Primošten - pearl of Adriatic and Dalmatia
Primosten is one of the most popular tourist resorts in Dalmatia (tourism has been developing in an organized way since the sixties) and ranks among the most picturesque small towns on the Adriatic, with a number of typical narrow streets in the old town core on a small, hilly peninsula. On the other small peninsula, north of the centre, are the hotels Slava/Zora and Raduca, while on the southern side is Hotel Marina Lucica and, further to the south, Kremik Marina. Apart from nice beaches in the town and in the vicinity of the hotels, there is also a nudist beach on the island of Smokvica.
Various sports and recreational opportunities include tennis, table tennis, bowling, beach volleyball and yachting. Yachting and diving schools are also provided. Visitors may choose between 50-odd restaurants, taverns, etc. The most famous local speciality is spiny lobster a la Primosten. The discotheque Aurora is the largest one in Dalmatia.
In 30-odd villages and hamlets of Primosten Burnji, in the hinterland of Primosten, tourists are offered board and lodging. Very interesting is a large selection of home-made food: prosciutto, cheese in olive oil, lamb, roasted meat, wholesome and macrobiotic food - chickpea, olive oil, lentils, and other traditional dishes. Tasting of the famous local red wine, Babic, is a must. Babic is produced from the autochthonous wine sort in the famous vineyards of Primosten, located in the rocks. These vineyards are granted the official status of a monument to human efforts and their representation is also found in the lobby of the -United Nations building in New York.
Excursions are regularly organized: Primosten Wine Trail (sightseeing tour through the villages of Primosten Burnji), visits to Krapanj (Museum of Sponge Collecting) and Zlarin (so-called "coral tours"), etc.
Numerous cultural events and entertainment programs take place in the summer months, such as the Primosten fiesta and usages (the first week in August). Important religious feasts include the feast days of Our Lady of Loret (9th and 10th of May) and Our Lady of Porto (27th of July), when a big procession around the town and on the sea takes place. Primosten also features the Art Colony "Sea - People - Coast", the Music School "Primo Primores", the Summer Baroque Music School, the Art Gallery "Rudina", the Ambience Gallery "Stone Spheres".
Kremik Marina has 250 berths in the sea and 140 places on the land; it also has a charter (non-schedule) fleet. PRIMOSTEN, a small town and harbour on a small peninsula between the coves of Raduca and Primosten, 30 km southeast of Sibenik; population 1,745. Economy is based on farming, growing of vines and olives, fishing and tourism. Primosten is protected from the northerly winds and has a very mild climate. The coves of Vela and Mala Raduca, Primosten and Peles feature large beaches. The town is located on the main road (M2, E65). In the 16th century a bridge was constructed so as to connect the settlement on the islet with the mainland. The islet featured also two towers and walls, pulled down at the end of the 19th century. The parish church of St. George, erected on top of the elevation in the 15th century, was thoroughly reconstructed in 1760. It keeps the icon of the Blessed Virgin Mary with silver adornments and a representation of St. Mary with Sts. Luke and George, a work by Master Cusi from 1719. The entrance into the town features a Baroque chapel from 1790. - The hamlet of Krusevo features the mediaeval church of St. Martin (tombstones on the cemetery), in Siroka is the church of St. Jerome from 1460. and in Prhovo the mediaeval church of St. George, later reconstructed.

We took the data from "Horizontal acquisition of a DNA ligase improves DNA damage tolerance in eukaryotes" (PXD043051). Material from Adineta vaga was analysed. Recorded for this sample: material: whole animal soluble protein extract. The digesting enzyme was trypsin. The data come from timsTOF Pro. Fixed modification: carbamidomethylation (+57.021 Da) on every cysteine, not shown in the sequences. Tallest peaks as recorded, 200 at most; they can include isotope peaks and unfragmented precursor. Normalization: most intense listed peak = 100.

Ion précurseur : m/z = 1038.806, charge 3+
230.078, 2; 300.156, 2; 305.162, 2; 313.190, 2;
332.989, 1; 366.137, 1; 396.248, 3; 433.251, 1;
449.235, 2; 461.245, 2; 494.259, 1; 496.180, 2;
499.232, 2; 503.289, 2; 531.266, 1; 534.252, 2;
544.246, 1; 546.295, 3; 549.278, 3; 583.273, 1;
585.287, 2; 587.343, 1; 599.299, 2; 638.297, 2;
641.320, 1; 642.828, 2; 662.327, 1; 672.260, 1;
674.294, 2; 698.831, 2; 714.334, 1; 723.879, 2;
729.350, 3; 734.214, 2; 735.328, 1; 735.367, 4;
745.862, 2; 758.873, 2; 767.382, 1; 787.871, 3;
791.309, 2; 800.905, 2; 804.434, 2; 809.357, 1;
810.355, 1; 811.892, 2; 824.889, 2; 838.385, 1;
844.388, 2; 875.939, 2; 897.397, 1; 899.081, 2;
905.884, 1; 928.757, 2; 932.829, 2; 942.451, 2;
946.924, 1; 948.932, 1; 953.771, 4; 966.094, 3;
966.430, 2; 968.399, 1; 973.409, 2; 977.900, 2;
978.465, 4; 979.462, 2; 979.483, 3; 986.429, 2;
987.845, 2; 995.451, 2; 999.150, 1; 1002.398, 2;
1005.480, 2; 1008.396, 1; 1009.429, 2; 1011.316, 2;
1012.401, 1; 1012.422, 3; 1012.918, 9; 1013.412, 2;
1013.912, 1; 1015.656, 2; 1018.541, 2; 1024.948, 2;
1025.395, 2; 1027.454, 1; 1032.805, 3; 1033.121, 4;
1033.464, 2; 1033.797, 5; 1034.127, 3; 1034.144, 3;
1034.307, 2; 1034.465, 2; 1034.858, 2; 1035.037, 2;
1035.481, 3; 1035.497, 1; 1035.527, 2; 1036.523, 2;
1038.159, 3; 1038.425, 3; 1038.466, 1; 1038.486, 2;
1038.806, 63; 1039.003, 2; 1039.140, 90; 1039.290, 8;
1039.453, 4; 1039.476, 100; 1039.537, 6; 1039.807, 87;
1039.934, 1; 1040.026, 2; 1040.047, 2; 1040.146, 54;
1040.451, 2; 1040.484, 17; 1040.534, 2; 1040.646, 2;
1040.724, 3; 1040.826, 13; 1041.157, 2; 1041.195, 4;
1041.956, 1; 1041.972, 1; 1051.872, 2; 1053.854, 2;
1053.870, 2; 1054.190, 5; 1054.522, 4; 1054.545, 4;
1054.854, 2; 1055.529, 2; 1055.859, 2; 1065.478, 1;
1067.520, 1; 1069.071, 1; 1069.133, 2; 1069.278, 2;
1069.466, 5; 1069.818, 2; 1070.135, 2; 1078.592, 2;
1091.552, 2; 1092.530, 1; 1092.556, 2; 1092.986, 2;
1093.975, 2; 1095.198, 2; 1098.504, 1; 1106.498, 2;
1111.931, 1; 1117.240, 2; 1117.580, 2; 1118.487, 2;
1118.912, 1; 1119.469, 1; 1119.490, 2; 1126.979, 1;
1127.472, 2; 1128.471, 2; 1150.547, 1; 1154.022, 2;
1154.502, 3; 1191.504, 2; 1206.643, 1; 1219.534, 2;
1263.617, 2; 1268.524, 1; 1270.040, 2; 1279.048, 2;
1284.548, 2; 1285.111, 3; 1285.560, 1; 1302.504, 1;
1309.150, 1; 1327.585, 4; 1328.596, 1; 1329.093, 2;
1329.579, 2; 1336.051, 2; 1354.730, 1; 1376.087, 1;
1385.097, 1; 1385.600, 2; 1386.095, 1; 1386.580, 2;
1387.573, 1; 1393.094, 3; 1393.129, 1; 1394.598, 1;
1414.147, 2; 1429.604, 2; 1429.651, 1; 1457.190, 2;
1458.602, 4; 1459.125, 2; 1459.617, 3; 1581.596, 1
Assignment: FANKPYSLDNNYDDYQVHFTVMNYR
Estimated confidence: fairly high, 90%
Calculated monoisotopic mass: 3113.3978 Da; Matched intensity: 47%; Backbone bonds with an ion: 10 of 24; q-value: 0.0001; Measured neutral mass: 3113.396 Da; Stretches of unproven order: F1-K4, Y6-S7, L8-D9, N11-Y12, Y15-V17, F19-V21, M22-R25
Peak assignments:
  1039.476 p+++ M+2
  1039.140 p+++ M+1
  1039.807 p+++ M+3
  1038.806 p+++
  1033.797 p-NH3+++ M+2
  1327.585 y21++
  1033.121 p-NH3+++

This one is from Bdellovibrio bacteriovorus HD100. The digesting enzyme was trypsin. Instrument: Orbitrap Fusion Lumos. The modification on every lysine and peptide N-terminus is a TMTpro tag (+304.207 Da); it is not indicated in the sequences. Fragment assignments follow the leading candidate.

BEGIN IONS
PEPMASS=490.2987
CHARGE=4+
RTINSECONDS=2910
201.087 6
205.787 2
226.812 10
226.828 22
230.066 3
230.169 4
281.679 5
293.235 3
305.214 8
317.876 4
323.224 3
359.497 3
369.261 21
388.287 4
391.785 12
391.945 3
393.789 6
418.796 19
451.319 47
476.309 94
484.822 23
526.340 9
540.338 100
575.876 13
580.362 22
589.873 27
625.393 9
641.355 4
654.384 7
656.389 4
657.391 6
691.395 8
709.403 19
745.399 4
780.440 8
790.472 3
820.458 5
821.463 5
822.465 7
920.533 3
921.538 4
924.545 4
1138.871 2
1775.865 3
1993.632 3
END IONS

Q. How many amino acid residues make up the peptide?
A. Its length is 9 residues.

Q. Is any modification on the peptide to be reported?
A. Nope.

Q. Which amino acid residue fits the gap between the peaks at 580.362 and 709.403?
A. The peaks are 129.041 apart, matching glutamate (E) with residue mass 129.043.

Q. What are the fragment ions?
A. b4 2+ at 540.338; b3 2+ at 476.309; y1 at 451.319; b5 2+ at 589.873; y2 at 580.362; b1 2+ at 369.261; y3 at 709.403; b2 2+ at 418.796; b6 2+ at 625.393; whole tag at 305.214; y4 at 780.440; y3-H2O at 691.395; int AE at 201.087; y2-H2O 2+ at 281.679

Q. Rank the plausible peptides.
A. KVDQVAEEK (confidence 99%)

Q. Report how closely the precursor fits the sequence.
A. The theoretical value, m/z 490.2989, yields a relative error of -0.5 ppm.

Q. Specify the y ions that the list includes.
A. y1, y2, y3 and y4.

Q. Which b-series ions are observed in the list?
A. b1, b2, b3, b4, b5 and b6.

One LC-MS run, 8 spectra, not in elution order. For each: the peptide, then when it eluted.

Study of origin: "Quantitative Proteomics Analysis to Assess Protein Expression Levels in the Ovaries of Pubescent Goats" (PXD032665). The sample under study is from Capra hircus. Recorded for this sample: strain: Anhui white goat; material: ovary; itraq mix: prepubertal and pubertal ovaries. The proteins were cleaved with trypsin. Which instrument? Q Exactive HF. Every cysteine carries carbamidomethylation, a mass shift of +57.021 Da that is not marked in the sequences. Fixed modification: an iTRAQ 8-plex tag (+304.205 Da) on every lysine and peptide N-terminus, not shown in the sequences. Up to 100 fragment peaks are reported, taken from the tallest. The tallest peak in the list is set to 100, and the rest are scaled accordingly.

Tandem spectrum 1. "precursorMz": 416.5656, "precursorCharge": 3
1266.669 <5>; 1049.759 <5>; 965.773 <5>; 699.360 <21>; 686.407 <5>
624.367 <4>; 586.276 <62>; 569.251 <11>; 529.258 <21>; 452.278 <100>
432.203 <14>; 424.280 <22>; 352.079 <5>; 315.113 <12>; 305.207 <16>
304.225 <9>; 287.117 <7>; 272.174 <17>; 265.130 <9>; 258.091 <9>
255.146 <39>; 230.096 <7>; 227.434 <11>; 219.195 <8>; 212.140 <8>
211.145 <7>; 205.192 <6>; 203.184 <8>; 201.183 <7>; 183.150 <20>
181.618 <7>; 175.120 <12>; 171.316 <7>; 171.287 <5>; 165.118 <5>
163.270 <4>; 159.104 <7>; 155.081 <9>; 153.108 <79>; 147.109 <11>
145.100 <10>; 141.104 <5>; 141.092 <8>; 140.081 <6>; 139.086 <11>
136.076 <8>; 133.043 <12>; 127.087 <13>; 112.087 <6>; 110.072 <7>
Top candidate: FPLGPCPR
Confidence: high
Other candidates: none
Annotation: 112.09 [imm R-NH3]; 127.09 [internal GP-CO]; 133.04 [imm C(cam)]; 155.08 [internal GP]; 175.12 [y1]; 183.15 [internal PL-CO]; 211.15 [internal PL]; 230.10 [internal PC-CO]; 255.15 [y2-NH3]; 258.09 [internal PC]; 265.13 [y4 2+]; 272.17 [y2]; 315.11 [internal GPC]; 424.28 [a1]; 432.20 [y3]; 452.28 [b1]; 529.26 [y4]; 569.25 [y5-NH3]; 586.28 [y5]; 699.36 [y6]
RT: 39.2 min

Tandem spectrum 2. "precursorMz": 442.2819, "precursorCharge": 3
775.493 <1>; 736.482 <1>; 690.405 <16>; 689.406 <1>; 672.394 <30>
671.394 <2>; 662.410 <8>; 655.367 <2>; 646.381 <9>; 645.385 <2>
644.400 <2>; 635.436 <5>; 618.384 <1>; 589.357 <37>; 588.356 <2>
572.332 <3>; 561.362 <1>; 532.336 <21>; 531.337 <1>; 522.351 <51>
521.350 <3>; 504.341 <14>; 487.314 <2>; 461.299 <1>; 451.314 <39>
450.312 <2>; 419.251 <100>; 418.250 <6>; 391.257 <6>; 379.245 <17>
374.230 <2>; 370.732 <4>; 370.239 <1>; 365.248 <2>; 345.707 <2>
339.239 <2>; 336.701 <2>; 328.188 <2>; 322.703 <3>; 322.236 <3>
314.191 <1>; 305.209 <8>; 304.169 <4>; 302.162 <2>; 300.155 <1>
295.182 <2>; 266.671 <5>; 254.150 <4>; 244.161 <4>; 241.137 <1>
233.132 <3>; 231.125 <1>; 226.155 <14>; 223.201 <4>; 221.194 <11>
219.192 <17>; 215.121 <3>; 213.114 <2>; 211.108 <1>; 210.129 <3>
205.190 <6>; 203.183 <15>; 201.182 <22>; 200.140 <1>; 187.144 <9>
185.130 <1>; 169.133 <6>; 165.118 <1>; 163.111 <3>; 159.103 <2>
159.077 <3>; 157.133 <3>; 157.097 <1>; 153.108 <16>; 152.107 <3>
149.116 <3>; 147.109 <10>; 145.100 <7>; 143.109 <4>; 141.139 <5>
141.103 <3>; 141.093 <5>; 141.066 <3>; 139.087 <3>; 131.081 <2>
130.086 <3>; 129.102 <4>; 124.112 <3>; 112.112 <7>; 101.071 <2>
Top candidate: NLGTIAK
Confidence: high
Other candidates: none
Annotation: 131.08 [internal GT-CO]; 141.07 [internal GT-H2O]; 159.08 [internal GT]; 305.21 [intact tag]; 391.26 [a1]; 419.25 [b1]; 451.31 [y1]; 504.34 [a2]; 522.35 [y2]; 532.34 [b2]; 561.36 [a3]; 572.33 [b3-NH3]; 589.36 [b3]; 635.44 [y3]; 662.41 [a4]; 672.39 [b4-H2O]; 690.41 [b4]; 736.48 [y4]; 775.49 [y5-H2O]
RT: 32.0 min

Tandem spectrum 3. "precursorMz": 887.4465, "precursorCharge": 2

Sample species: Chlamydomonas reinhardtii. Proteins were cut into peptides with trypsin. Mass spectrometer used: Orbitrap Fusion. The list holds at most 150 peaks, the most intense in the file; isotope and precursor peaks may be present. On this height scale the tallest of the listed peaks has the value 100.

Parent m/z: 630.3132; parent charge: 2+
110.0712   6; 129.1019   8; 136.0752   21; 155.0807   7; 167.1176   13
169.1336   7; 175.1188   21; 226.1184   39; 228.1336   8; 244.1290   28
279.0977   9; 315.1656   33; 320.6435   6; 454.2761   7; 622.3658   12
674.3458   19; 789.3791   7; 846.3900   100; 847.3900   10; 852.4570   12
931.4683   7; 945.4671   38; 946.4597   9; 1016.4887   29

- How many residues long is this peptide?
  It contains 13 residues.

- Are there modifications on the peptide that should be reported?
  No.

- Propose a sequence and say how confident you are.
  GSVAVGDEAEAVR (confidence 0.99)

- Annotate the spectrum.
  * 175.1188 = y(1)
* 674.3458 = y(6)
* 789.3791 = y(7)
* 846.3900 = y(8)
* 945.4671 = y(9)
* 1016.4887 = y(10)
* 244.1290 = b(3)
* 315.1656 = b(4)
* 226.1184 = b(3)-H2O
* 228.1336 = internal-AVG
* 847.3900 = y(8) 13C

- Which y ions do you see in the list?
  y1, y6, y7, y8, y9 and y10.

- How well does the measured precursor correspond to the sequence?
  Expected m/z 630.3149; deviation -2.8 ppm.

Primošten surrounding - daily trips from Primošten
Geographical speaking Primosten is located in a very interesting environment. Near the Primosten (within 30 km) are two well-known national parks. National park Krka and National park Kornati. Daily trips to the two jewels of nature are organized from Primosten and they will offer an unforgettable experience.
Šibenik is in the central part of the Croatian Adriatic Coast, in the picturesque and indented bay where the Krka River, one of the most beautiful karst rivers in Croatia enters the sea. The view over Šibenik reveals the unique harmony of the urban poetics of the town and its natural surroundings. The harbor, which is connected to the open sea by the St. Anthony Strait, has been an initiator of marittime affairs development, trading and the overall economic prosperity of the town for centuries. At the entrance into the Strait is the fortress of St. Nicholas, the most important renaissance fortress on the eastern coast of the Adriatic. Together with the fortresses of St. Michael, St. John and Šubićevac surrounding the town, it is a symbol of the centuries old continuous resistence of Šibenik, as confirmed in the recent Croatian War of Independence. Šibenik's St. James’ Cathedral, built over more than a century, is testimony to the persistency, sacrifice and belief of generations of Šibenik inhabitants.
Trogir was in the past one of the cultural centers of Dalmatia: in the 13th century enriched with the master works of master Radovan and Ivan Lucius, who filled the town with famous sculptors, architectures and paintings. The Radovan Portal was finished in 1240, and is a unique monumental work of this great Croatian artist, of whom the inscription on the base of the lunette says he is "the best of all in this artisanship". Trogir old town core has been formed between the 13th and 15th century inside defense walls that were restored by Venice in the 15th century. They also added two forts that are still preserved: Castle Kamerlengo and the Tower of Saint Marc. Trogir, a town which today is on the UNESCO list of the World Cultural Heritage as the best preserved Romanesque-Gothic town in Central Europe, offers a lot of sights that are worth visiting.